Skip to main content

Curly Howard; Gone Too Soon Blogathon

Today I am venturing into my first Blog-a-thon and it's a good one. I have linked up with

Curly Howard is not someone who is known for feature films, or by his birth name Jerome Lester Horwitz. He is known as the bald, chubby stooge who takes the brunt of his brother's “abuse” in the wonderfully loved Three Stooges Shorts.

As much as I sincerely adore all the stooges, I was horrified to read that Curly did not live a charmed life. He was at times a lonely drinker who was terrible with money and worse with women. What I found out has made it sad for me to watch the Three Stooges on some days. Just knowing that random strangers would see Curly on the street and poke, kick, and hit him thinking it was funny just makes me sad. Curly was described as quiet when offset (when sober) but, kind. He was known to enjoy people and always want to be with people. Curly was married several times, sadly to women who used him only for his money. After his first major stroke, he finally found someone to care for him and love him. I hope he was able to spend those last few years happy and in love.

Curly Howard was arguably the greatest stooge. If you ask 10 people who their favorite stooge is, 80% will say Curly. He was sweet, childlike, and hilarious. I grew up loving the stooges.

Curly was the first stooge to go. At 48 years old, he had suffered a stroke on the set of his final picture “Half-Wits Holiday” He had completed nearly every scene when his brother Moe found him slumped over in a chair unable to speak.  For years he struggled after his stroke but was lovingly cared for by his wife. The years after the stroke was torture. He was shipped around from home to hospitals, and finally to a sanatorium. After several more strokes, he passed away on January 18th, 1952.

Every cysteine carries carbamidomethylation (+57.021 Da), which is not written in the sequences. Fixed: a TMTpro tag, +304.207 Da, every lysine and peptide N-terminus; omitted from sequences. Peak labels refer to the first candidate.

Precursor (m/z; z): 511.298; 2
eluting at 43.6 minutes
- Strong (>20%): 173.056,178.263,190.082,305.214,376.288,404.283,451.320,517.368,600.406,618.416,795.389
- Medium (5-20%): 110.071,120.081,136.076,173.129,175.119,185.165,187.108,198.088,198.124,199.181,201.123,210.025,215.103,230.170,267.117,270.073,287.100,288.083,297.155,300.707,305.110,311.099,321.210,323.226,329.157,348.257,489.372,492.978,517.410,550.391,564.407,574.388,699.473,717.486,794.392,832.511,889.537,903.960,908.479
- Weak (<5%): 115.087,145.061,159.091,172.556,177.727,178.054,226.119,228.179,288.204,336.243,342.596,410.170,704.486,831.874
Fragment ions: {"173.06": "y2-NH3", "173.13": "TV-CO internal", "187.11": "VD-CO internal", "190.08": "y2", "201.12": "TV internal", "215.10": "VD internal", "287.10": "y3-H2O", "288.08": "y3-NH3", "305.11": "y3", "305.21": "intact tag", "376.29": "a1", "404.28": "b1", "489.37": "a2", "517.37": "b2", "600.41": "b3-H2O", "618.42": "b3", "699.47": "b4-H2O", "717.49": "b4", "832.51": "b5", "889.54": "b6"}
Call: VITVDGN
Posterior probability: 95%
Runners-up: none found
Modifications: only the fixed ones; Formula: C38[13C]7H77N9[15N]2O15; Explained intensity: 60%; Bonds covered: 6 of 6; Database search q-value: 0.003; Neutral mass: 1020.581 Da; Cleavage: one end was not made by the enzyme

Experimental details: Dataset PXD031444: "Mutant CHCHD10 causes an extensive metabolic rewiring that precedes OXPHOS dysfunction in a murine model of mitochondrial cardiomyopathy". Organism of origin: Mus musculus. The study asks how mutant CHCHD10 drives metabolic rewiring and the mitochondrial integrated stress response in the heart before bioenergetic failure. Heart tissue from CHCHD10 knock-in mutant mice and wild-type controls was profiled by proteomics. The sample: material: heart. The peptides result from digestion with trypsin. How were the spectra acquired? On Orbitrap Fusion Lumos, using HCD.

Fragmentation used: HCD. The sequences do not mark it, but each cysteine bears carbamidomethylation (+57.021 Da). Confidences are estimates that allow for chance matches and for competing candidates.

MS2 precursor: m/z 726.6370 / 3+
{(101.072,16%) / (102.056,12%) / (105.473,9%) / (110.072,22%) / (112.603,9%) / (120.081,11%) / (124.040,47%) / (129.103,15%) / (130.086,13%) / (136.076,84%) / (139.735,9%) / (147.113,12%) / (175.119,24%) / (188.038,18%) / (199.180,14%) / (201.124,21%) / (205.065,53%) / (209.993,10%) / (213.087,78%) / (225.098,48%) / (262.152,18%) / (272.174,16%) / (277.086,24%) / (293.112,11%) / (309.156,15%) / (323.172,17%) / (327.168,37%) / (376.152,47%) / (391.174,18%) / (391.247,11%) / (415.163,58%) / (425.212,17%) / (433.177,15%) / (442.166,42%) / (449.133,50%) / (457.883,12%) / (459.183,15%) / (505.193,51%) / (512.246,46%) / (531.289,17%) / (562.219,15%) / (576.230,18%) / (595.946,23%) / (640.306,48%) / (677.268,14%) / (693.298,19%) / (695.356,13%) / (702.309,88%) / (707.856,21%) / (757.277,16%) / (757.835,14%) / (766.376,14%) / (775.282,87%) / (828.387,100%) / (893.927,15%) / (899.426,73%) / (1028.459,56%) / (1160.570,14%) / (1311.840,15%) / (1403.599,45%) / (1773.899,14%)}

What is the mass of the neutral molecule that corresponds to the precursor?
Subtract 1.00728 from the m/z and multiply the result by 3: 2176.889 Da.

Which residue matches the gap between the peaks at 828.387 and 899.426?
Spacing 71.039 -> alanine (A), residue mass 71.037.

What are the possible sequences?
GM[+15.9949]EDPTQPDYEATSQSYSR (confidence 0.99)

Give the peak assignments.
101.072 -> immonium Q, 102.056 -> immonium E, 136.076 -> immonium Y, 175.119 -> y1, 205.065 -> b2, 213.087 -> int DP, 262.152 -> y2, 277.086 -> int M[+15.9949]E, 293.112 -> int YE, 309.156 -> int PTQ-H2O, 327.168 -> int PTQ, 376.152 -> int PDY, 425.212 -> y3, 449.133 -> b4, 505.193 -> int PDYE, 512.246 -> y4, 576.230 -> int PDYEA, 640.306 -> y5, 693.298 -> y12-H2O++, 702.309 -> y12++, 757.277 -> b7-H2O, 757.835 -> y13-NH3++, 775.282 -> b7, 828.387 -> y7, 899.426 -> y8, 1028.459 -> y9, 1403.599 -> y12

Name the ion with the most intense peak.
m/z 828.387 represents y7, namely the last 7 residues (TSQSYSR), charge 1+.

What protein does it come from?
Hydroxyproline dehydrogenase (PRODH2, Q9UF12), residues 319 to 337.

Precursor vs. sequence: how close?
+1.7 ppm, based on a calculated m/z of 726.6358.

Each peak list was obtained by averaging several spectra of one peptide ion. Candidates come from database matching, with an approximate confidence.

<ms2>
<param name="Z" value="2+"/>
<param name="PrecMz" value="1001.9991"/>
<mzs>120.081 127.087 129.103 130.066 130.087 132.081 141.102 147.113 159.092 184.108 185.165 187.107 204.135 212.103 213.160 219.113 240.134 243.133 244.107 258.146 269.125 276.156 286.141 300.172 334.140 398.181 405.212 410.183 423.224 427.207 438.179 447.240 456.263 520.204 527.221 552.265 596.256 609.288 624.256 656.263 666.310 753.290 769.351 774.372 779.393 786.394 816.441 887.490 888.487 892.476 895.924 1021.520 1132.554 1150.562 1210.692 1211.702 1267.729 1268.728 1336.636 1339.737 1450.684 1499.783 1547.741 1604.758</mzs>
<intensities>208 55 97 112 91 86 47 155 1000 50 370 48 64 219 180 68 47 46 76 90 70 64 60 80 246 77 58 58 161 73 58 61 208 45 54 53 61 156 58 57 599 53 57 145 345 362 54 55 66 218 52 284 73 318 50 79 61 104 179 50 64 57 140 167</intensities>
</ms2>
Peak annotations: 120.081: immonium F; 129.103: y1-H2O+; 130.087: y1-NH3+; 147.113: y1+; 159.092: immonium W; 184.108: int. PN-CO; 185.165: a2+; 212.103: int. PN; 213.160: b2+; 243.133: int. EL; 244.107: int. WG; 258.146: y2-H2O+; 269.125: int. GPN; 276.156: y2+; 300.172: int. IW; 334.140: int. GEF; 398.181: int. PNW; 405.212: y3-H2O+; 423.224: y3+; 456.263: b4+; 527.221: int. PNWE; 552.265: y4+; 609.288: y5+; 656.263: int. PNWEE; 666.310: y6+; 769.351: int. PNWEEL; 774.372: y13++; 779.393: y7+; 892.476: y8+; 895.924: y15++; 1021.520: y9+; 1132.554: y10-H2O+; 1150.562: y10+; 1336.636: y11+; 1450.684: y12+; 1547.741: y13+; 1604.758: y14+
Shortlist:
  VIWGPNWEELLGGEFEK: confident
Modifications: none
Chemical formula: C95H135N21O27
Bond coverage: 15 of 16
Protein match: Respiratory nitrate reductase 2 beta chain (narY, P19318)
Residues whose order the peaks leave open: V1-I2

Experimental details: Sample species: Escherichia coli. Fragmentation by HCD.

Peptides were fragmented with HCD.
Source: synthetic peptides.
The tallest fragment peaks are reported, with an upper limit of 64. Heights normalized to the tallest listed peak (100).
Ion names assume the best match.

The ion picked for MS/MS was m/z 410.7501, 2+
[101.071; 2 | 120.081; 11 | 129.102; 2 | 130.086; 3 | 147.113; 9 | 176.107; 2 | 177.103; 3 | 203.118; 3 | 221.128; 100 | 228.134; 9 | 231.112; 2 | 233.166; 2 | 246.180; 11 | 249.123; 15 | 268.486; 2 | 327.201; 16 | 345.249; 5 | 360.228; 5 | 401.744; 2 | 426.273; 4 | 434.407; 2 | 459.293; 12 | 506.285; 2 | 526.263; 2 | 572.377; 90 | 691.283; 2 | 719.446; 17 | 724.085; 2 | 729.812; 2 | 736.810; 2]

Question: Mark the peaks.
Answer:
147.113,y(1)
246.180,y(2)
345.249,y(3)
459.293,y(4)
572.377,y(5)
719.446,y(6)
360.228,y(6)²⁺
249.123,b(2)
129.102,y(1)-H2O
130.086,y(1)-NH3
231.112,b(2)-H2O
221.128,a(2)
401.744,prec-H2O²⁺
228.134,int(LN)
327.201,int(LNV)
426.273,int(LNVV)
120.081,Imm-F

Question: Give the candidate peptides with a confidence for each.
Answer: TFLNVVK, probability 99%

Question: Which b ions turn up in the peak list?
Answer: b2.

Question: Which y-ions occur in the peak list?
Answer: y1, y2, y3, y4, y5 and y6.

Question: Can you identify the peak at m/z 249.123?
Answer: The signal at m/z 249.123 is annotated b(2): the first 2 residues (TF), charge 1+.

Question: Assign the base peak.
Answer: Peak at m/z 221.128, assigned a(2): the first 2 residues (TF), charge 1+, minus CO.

My favorite Three Stooges short as an adult is Cash and Carry, but as a kid, Hoi Poli was the best. The stooges are picked up by two rich men on a bet to see if they can turn these trash men into gentlemen of high society. Sitting and watching this short with my grandfather is one of my greatest memories. The scene where curly gets the spring from the couch stuck to his butt then falls only to pop back up still has me laughing so hard I nearly cry. It was comedy at its best. Nothing perverse, or raunchy…just amazing physical comedy.

You can find the Episode here:

Some of my favorite lines and my 6-year-old sons favorite lines came from this short.

Prof. Richmond: Can you spell cat? 
Curly: Soitenly! 
Prof. Richmond: Spell it! 
Curly: Cat. K-I-T-T-Y, pussy.

Moe: “See the deer. Has the deer any doe?” 
Curly: Yeah, two bucks!

I can't help but wonder what full feature films The Three Stooges would have made later in their careers had Curly lived into his 80’s. Would Curly have branched out on his own? Would he have lived deliriously happy? Sadly, we will never know. What we do know is today now more than ever the Stooges are wildly popular. People mimic their physical comedy still today. My son has 4 three stooges signs on his wall, and I am a member of the Stooges fan club. I wonder if Curly knows how much he is loved and admired for his comedy? That today he would be put on a pedestal. I hope he is sitting somewhere proud that he is so loved by so many people and a huge part of some people's lives? Let’s hope so.